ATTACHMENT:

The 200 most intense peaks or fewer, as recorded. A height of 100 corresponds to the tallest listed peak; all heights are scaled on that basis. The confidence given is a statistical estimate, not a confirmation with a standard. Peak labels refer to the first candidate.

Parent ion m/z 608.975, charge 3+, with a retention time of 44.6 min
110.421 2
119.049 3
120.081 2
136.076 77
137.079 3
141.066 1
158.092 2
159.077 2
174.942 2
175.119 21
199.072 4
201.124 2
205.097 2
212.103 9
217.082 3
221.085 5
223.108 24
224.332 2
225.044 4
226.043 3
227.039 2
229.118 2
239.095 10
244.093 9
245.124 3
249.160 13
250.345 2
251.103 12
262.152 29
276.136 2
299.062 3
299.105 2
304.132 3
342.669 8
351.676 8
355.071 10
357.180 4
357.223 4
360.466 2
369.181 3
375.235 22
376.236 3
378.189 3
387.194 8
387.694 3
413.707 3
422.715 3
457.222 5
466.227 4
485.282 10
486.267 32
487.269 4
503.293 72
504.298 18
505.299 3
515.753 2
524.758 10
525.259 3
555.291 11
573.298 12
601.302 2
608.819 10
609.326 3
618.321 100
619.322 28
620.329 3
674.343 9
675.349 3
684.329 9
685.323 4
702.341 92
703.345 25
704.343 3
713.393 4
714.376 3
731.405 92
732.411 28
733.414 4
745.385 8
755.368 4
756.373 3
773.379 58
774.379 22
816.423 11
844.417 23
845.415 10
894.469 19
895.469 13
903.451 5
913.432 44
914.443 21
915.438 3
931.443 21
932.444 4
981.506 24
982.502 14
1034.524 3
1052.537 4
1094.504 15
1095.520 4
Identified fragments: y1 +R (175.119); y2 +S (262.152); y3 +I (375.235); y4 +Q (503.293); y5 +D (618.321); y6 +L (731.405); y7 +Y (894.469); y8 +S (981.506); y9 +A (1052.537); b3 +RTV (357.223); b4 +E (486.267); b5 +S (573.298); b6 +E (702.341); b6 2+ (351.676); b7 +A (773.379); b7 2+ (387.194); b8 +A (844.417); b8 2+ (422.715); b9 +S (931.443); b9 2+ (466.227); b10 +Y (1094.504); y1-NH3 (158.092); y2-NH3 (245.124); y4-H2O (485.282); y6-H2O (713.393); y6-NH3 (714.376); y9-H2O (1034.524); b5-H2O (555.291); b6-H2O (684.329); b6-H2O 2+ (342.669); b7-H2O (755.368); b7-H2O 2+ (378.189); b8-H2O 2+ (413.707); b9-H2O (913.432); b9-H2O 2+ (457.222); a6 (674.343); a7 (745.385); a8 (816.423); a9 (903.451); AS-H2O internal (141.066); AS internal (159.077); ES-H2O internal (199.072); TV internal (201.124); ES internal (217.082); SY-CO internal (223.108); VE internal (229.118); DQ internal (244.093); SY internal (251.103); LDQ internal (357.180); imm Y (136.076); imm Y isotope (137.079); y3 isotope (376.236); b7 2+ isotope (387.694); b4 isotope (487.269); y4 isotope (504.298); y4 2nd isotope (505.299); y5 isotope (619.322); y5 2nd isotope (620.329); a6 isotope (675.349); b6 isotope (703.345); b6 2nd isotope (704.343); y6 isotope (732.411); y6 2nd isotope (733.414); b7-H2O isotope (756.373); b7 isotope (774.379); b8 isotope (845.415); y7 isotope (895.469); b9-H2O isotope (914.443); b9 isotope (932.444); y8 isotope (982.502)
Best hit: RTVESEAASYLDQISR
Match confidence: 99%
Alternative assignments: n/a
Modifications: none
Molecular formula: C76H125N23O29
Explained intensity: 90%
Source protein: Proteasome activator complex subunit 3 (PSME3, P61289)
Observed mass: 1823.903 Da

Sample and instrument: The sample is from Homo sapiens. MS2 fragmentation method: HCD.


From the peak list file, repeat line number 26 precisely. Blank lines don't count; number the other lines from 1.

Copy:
244.093 9